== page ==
Audience tells BBC to innovate

Trust delivers first report

LONDON — The BBC needs to set its creative sights higher, according to a survey of its own audiences.

In a more candid than usual annual report, published July 3, the corporation admits that viewers are saying “loud and clear they want fresh and new ideas.”

This is according to the BBC Trust, the Beeb’s new ruling body, which replaced the board of governors in January and is designed to be more representative of the audience than the old system.

Trust chairman Michael Lyons said: “Fresh and new program ideas must be a high priority and more effort is needed.”

Lyons, who succeeded Michael Grade in April, added: “The trust’s assessment of the BBC this year is necessarily provisional and incomplete, but some messages are coming through strongly: the public trusts the BBC and values much of what it produces, but audiences want the BBC to be more innovative.”

The BBC Trust asked 4,500 people to assess the BBC’s performance across a range of categories.

Education and news were ranked as the top two BBC priorities while entertainment was number three.

Almost half the sample said the corp. was failing to do enough to innovate and back new and exciting programs.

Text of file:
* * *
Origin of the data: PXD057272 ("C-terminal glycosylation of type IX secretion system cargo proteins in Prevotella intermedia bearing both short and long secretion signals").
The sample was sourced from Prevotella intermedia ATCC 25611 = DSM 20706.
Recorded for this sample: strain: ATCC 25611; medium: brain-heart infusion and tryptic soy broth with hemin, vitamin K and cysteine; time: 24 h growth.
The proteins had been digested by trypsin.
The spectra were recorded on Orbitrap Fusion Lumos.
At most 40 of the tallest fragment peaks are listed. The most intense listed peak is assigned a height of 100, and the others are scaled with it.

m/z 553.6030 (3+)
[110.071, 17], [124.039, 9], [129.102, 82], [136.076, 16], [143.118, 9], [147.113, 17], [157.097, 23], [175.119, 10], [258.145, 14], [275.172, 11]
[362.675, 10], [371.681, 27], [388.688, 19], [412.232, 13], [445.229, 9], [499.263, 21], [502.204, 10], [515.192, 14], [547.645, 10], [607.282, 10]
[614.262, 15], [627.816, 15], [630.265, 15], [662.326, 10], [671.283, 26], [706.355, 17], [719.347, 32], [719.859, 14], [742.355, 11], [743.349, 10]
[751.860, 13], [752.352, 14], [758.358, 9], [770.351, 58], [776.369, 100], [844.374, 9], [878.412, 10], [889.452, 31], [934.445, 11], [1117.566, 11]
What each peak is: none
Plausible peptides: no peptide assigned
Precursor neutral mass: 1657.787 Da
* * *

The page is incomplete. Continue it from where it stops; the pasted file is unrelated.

“This message, alongside a desire for high quality — which need not necessarily mean high cost — is consistent across all groups who have participated in our consultations and it is one of the key factors we will consider when deciding the BBC’s strategic priorities in the autumn,” said Lyons.

Director general Mark Thompson singled out fare like “Doctor Who,” “Strictly Come Dancing,” “Life on Mars” and “Planet Earth” for praise.

However, he conceded that not everything had gone smoothly during the past 12 months.

“There were bumps along the way,” he said. “Editorial mistakes around phone lines, while unintentional, went to the heart of our contract of trust with audiences and we are taking steps to minimize the chance of it happening again.”

Thompson did not rule out taking TV flagship soap “EastEnders” from the present four nights a week to five, claiming that such a move was not incompatible with the audience’s desire for more innovation.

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